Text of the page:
Benny The Butcher has made a name for himself by spearheading the new wave of gritty gangster rappers coming out of New York, the latest crop of lyrical professors including his buddies Westside Gunn and Conway The Machine. With drill taking off in the city’s five boroughs, Benny has still managed to push through, gaining support from Jay-Z and the Roc Nation machine. He’s finally gained his shine after over a decade’s worth of underground projects and studio records, but this follow-up to 2019’s critically acclaimed ‘The Plugs I Met’ falls a little short.
It’s exciting to see New York’s newer guys rub shoulders with rap superstars such as Dipset’s Jim Jones (on the repetitive ‘Longevity’) and Fat Joe (who kills his verse with braggadocio on ‘Talking Back’), proving the Big Apple hasn’t lost its bite. Benny knows full well the stars who came before him, and makes this record a beautiful homage to them too. Yet his style might remind you of West Coast rapper The Game when he first came onto the scene in the early ‘00s: great flow, shame about the songcraft.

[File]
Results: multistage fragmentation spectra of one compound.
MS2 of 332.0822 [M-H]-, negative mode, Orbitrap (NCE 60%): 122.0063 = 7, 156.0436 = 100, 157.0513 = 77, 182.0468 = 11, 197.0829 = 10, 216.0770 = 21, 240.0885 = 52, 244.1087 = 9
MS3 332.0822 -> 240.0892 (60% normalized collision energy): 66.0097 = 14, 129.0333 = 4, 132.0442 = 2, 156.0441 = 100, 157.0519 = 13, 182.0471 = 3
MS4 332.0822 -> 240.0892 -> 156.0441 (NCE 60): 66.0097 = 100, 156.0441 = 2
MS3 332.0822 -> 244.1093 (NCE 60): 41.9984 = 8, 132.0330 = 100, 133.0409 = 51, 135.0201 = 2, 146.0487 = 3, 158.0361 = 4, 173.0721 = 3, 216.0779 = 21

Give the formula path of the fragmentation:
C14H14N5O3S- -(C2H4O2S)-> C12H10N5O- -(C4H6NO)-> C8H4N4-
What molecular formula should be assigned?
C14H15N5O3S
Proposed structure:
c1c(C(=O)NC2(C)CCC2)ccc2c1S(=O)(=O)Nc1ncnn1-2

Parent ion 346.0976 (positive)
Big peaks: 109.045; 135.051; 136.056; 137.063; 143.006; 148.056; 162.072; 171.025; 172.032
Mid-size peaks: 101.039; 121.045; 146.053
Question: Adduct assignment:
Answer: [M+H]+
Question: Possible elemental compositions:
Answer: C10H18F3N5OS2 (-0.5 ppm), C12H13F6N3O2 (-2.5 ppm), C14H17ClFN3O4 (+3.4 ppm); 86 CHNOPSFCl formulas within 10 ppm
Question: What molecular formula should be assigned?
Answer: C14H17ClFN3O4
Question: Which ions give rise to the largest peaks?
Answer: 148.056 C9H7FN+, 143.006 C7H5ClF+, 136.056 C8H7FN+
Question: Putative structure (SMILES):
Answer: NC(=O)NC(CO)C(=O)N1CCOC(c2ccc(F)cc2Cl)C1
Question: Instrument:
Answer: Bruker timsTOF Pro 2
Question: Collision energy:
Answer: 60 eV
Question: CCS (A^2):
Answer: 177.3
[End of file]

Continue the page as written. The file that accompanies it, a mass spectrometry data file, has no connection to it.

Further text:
Nowhere on this album is there a good hook – unless you count ‘Plug Talk’, where Benny just repeats the appalling couplet “In interviews talkin’ plug talk / Got my name off of drug talk.” Better is ‘Survivor’s Remorse’, which features his affiliate Rick Hyde of the Black Soprano Family collective, the two New Yorkers exploring success and survivors’ guilt. Having escaped the fiend-serving lifestyle he constantly raps about, Benny asks: ”If it’s supposed to be success, why do I feel stressed out and guilty? / ‘Cause I’m paid, and all my n***as in the Fed or the grave – that shit kills me”.
This is becoming a common theme in rap, and in articulating his experiences so bluntly – compared to the vagaries of, for example, Washington DC rapper GoldLink’s 2017 track ‘Pray Everyday (Survivor’s Guilt)’ – Benny the Butcher deserves respect for not sugarcoating the subject. Add in the flawlessly smooth minor chord production from New York legend Harry Fraud, and you have the album’s surefire highlight.
The rapper’s attention to detail is undeniable – but serving up a pile of rhymes, rather than full-bodied songs with snappy hooks, can be boring no matter how skilful you are. Even the star-name features can’t really lift this skippable sequel and its samey songs, which is a shame, given Benny the Butcher’s proven penmanship.
Release date: March 19
Record label: Black Soprano Family / SRFSCH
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